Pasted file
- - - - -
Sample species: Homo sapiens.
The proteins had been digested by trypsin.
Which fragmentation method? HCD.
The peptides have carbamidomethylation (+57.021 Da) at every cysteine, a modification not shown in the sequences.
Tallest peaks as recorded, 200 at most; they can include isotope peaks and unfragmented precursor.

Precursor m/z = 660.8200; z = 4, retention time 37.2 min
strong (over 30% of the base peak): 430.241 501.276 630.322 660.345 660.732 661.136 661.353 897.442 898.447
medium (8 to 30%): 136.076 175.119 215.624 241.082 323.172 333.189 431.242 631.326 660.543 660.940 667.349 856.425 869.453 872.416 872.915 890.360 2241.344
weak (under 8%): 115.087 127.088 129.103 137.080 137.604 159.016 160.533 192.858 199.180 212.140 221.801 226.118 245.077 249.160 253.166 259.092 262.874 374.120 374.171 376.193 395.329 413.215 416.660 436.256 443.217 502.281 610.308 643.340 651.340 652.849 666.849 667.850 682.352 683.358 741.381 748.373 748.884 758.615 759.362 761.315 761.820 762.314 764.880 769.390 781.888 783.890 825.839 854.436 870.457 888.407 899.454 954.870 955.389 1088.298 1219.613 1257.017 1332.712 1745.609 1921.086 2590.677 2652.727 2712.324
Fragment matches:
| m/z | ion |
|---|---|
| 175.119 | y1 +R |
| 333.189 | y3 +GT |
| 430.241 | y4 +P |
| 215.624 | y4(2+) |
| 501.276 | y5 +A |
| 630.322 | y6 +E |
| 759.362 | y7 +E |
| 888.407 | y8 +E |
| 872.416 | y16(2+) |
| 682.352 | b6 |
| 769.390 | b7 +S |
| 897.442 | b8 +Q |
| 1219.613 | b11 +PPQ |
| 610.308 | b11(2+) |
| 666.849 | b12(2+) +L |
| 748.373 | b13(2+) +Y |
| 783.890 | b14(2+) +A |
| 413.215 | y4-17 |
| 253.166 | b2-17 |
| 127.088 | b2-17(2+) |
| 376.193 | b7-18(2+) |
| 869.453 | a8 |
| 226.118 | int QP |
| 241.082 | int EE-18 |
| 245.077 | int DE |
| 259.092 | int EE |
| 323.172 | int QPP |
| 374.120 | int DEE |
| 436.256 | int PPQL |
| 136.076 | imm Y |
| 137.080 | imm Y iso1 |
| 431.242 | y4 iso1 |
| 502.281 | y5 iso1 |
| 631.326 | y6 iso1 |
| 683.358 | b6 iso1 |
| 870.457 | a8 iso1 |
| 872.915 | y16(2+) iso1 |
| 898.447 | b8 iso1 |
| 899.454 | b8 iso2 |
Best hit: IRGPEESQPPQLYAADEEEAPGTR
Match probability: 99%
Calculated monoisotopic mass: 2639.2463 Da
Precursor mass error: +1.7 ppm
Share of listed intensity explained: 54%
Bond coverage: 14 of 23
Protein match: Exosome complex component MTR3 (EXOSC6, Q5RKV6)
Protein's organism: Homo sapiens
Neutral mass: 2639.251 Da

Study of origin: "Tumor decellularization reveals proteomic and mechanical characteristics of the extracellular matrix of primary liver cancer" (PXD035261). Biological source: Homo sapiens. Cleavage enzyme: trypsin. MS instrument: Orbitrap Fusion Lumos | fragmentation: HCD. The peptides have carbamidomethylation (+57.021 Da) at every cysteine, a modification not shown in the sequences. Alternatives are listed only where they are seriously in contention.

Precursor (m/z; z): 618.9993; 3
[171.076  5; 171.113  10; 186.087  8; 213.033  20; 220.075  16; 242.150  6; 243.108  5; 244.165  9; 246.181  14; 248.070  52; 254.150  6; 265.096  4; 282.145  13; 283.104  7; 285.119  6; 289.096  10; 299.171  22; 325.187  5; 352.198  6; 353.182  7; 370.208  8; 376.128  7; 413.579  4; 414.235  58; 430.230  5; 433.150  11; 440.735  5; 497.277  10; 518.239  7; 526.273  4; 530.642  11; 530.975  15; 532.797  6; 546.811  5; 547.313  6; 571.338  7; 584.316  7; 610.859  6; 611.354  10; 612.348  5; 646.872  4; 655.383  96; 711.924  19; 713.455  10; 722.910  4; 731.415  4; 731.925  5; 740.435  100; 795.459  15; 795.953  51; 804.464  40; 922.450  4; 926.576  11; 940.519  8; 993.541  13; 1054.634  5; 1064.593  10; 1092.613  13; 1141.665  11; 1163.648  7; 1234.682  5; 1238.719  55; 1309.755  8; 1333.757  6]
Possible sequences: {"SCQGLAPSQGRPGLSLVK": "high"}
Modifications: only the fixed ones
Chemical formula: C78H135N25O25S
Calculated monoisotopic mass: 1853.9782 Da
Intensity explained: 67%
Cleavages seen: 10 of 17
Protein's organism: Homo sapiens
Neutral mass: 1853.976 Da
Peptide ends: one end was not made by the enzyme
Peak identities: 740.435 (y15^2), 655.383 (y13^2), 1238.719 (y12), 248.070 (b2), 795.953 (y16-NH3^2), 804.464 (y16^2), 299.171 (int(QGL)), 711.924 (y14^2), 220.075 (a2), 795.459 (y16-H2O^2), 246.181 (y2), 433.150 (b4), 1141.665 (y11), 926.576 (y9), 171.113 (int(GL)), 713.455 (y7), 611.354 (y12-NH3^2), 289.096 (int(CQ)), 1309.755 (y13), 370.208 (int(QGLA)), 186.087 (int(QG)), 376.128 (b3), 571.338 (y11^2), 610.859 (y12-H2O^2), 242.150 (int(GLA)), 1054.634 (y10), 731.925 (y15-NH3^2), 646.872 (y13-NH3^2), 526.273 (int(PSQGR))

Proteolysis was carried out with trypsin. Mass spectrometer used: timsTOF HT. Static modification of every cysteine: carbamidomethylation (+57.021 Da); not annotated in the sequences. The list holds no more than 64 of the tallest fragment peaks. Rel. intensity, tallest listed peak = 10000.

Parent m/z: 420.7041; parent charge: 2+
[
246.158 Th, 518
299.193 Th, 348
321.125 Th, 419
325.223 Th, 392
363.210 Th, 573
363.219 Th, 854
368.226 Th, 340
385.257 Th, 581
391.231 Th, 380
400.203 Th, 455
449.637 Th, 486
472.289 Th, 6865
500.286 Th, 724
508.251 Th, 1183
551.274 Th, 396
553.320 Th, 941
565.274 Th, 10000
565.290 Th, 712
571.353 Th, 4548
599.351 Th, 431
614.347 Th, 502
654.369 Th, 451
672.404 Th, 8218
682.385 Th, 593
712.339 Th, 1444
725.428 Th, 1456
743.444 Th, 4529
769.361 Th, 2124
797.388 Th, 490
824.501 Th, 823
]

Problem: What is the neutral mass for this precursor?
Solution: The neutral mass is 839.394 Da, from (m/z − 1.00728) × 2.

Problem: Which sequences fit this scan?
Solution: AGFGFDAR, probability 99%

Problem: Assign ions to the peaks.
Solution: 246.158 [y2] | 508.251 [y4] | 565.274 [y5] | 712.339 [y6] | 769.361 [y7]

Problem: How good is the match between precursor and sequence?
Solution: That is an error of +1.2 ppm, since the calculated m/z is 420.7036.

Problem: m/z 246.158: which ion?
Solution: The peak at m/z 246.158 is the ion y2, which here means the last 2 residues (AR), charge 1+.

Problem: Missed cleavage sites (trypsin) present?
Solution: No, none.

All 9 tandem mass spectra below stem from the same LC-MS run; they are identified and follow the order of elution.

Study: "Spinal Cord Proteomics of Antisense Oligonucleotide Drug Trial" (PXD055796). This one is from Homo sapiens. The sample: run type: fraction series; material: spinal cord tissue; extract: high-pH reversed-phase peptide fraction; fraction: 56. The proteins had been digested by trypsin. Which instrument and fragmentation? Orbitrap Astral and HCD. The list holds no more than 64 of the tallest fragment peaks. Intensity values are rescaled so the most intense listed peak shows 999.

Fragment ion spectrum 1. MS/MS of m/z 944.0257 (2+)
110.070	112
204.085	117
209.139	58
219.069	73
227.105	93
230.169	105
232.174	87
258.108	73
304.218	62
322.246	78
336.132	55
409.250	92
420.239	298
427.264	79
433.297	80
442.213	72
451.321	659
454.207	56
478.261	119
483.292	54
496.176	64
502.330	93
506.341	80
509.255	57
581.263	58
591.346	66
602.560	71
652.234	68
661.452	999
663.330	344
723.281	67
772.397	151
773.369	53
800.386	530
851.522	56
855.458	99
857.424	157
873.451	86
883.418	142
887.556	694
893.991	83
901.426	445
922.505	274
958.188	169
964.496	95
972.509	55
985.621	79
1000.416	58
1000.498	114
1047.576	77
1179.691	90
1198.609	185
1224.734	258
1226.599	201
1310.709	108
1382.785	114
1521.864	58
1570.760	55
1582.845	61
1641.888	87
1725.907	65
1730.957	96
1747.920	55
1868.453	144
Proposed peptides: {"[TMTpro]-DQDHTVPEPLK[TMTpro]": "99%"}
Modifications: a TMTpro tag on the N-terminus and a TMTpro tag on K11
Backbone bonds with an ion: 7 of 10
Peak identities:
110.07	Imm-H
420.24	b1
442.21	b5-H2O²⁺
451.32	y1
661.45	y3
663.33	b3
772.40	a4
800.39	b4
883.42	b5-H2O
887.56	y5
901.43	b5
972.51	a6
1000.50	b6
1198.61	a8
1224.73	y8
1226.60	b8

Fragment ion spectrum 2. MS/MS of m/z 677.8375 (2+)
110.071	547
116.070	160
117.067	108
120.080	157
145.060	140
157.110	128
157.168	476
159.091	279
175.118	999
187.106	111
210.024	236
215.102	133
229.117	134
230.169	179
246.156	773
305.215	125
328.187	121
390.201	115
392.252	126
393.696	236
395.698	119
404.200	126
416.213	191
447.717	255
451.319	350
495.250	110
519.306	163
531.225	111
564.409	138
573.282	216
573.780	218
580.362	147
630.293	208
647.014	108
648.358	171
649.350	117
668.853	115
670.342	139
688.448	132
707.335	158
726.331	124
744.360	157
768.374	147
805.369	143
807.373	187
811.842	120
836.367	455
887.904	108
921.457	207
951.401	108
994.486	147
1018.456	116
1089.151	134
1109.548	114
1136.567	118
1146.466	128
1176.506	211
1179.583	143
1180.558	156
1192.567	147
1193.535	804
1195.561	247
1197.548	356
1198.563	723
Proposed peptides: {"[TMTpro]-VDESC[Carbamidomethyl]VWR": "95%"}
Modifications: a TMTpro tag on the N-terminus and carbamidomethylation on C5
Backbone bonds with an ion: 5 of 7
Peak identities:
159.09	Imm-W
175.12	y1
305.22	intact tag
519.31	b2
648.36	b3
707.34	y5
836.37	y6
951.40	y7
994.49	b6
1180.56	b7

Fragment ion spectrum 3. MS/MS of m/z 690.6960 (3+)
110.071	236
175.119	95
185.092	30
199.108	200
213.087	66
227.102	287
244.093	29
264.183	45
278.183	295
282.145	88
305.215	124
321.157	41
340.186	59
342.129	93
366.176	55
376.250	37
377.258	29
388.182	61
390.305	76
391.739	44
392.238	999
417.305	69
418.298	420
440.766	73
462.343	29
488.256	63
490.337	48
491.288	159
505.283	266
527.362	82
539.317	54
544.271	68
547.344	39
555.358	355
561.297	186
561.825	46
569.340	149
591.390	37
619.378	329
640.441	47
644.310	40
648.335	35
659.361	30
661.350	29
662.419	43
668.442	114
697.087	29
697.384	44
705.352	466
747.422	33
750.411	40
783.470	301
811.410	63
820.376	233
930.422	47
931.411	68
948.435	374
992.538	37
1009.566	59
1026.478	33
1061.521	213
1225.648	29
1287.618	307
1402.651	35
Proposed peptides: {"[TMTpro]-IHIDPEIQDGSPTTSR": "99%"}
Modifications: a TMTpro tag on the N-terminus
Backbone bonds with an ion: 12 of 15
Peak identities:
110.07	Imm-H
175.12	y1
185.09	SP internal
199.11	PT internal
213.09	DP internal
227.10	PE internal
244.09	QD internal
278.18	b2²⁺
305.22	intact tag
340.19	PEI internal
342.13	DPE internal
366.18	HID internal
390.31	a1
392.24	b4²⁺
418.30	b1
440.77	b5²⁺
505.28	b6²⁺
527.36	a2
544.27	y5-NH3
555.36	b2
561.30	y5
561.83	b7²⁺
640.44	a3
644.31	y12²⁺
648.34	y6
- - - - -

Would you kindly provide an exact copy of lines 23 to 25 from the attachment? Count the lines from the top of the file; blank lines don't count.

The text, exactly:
| 769.390 | b7 +S |
| 897.442 | b8 +Q |
| 1219.613 | b11 +PPQ |